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U.S. to seek airport security enhancements overseas after Egypt crash


(Reuters) — The United States will boost security checks overseas for U.S.-bound flights as a precaution following the recent Russian passenger jet crash in Egypt, including asking foreign airports to tighten screening of items before they are brought on board aircraft, U.S. officials said on Friday.

Jeh Johnson, the U.S. Homeland Security Secretary, said in a statement that he and the head of the U.S. Transportation Security Administration, "out of an abundance of caution, have identified a series of interim, precautionary enhancements to aviation security with respect to commercial flights bound for the United States from certain foreign airports in the region."

Mr. Johnson's statement said security improvements would include "expanded screening" for items on aircraft, additional assessments of security at foreign airports in partnership with foreign authorities, and unspecificed "offers of other assistance to certain foreign airports" related to aviation and airport security.

The statement said that the enhancements were intended "only for certain foreign airports in the region." It did not specify which airports would be involved. A U.S. official familiar with the matter said that all the airports affected were in the Middle East.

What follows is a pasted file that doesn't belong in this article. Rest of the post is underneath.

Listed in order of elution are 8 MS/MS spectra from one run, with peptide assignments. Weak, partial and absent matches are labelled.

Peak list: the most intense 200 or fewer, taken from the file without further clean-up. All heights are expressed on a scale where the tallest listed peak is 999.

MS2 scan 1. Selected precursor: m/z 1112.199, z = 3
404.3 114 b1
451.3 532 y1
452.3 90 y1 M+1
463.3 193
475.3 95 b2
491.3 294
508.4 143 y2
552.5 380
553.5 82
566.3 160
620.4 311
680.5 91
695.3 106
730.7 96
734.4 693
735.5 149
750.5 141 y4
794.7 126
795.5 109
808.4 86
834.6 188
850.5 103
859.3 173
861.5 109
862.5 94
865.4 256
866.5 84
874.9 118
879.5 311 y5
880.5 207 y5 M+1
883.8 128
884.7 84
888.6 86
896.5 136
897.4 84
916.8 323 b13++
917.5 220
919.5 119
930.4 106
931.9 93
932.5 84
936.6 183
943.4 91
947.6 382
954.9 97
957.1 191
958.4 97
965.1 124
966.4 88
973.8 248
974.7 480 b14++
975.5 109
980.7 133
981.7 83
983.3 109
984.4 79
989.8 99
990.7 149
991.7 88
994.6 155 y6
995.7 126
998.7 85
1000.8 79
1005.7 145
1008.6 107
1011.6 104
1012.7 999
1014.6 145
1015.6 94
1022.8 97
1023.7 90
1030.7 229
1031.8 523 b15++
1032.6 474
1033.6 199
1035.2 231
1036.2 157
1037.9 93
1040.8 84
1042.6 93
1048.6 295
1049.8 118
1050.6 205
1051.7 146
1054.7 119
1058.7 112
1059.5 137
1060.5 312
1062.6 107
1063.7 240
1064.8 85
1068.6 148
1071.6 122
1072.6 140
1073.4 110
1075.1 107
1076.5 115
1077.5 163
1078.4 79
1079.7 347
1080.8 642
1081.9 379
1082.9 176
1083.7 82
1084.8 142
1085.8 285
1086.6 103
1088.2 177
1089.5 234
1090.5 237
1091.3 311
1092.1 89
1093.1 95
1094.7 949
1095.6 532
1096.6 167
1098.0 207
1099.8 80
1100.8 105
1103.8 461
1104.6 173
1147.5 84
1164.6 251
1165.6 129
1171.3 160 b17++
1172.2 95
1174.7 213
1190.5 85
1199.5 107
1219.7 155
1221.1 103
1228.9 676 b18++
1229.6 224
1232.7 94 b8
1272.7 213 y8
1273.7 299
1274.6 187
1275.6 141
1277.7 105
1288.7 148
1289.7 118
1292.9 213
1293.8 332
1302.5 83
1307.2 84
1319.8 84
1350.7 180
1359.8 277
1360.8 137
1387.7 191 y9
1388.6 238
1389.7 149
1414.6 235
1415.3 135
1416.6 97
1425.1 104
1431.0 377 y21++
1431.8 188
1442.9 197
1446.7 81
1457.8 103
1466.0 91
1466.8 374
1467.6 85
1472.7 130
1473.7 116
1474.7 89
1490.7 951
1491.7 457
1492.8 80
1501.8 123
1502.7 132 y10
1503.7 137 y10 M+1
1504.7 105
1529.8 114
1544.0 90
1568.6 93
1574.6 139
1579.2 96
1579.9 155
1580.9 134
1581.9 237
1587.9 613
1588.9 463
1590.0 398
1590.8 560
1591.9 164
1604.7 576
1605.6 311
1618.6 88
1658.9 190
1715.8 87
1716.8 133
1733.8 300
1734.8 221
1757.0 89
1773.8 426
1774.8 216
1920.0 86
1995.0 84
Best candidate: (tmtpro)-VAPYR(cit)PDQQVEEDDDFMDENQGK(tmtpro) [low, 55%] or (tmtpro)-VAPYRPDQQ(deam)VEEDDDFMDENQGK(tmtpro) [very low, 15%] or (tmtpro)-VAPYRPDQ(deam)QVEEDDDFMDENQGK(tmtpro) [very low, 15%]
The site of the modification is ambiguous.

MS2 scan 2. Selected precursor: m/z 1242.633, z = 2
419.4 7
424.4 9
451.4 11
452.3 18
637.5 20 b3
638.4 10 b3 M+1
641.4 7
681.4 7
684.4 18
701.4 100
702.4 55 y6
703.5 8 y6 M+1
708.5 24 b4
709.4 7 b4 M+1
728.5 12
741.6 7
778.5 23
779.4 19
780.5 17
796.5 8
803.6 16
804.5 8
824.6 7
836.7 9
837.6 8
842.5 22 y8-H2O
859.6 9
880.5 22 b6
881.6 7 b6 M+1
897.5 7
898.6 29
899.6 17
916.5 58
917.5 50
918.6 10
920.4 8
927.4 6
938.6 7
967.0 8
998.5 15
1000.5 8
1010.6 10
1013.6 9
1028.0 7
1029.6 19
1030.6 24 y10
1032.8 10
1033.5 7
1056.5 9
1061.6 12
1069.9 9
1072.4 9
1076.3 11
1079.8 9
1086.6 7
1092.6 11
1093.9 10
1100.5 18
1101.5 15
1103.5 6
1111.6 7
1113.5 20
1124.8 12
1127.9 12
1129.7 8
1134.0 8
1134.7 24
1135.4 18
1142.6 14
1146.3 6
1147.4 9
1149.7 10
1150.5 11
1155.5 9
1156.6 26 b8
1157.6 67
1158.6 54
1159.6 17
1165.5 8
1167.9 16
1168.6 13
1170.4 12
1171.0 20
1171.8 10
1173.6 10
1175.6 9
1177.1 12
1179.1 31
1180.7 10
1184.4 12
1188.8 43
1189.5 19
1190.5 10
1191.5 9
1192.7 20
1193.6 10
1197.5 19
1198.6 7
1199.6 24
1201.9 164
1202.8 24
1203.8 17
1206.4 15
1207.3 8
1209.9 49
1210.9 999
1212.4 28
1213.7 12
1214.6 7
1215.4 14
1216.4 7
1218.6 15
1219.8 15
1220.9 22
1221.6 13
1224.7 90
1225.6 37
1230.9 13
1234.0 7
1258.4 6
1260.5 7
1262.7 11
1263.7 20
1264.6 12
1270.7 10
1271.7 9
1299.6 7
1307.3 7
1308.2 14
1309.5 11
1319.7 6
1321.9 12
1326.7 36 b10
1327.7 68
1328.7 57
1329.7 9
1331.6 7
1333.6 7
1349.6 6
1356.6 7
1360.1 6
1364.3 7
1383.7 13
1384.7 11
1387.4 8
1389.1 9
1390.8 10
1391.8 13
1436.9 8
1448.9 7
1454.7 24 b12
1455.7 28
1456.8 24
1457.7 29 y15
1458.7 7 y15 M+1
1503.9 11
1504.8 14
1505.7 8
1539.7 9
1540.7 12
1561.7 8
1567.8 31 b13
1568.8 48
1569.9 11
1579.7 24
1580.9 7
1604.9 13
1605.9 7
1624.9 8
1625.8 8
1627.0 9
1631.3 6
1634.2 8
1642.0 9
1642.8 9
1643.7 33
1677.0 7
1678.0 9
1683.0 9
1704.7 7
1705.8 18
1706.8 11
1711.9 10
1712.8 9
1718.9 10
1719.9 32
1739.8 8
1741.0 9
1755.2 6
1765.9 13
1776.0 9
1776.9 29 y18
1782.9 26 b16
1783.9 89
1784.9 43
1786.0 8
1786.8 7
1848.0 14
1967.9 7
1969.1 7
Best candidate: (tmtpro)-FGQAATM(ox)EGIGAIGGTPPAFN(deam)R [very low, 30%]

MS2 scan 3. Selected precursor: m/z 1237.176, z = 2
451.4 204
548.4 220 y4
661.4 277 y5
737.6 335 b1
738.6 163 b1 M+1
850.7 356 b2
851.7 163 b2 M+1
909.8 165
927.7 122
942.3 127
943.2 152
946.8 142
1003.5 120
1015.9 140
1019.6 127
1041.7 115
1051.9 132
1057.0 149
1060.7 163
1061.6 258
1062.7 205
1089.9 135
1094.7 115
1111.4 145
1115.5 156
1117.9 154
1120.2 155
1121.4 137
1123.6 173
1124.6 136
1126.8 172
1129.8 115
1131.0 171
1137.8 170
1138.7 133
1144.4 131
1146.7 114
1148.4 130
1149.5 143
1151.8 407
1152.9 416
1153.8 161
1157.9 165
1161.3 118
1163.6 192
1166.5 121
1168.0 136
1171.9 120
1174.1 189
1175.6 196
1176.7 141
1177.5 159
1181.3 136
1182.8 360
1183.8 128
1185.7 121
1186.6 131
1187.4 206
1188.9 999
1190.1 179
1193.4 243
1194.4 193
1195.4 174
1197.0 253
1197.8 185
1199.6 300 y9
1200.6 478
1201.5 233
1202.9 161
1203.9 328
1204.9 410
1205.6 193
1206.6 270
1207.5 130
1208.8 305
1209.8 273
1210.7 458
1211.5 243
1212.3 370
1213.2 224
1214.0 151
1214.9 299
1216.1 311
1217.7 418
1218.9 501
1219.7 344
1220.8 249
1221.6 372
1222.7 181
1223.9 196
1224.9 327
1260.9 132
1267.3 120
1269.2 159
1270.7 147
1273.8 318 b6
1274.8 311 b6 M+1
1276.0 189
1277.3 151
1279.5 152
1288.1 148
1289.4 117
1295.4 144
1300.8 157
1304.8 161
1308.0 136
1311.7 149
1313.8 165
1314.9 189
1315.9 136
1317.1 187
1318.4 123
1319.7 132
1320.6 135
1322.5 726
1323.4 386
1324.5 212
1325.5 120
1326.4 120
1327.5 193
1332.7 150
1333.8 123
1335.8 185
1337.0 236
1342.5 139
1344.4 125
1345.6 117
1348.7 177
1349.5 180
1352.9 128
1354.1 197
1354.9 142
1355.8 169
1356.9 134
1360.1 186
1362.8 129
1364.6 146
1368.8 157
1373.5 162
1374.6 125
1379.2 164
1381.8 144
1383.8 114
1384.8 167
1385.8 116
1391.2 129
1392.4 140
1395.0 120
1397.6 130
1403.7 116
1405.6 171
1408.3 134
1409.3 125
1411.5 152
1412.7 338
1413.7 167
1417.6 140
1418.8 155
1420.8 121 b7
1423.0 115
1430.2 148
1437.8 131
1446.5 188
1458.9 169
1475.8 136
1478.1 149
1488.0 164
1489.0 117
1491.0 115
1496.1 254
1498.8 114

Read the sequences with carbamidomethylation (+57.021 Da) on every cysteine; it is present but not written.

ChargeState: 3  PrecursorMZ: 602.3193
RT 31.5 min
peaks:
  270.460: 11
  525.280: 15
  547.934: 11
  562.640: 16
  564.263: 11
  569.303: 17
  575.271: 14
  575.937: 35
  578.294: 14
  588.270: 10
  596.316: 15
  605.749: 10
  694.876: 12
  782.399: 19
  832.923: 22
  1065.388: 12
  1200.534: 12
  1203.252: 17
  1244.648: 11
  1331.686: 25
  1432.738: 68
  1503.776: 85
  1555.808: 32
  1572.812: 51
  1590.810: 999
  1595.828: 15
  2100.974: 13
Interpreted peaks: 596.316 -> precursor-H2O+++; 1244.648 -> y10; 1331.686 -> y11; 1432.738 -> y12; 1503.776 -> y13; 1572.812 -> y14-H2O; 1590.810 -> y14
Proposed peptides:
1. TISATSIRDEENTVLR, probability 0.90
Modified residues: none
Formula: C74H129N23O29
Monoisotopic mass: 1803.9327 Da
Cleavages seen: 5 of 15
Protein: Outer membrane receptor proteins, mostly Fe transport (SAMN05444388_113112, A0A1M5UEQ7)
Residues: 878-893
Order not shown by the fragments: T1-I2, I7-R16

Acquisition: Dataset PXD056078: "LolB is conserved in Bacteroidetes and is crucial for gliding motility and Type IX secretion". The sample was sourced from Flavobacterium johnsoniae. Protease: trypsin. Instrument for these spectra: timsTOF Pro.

The official said security enhancements by the U.S. would be put in place by local airport authorities and operators in conjunction with U.S. government representatives.

The official said that because the airport at Sharm El Sheikh, from which the Russian aircraft that crashed departed, is not served by any direct flights to the U.S., it would not be affected by the new U.S. security moves.

While airlines of multiple European countries served Sharm el Sheikh before last weekend's flights, U.S. officials said American-flag carriers had not flown directly in or out of that airport for some time.

"All of our members who had flown in or over that region have stopped doing so and are rerouting flights out of an abundance of caution," added Melanie Hinton, a spokesperson for Airlines for America, a trade association for U.S. airlines.

U.S. officials would not say whether the decisions by U.S. airlines to avoid Sharm el Sheik were based on official guidance from any U.S. government agency.

One U.S. official said that within the last two years, TSA had assessed security at foreign airports, and that Sharm el Sheikh had a reputation inside the U.S. government for poor security. Another official noted that TSA has never made such assessments public.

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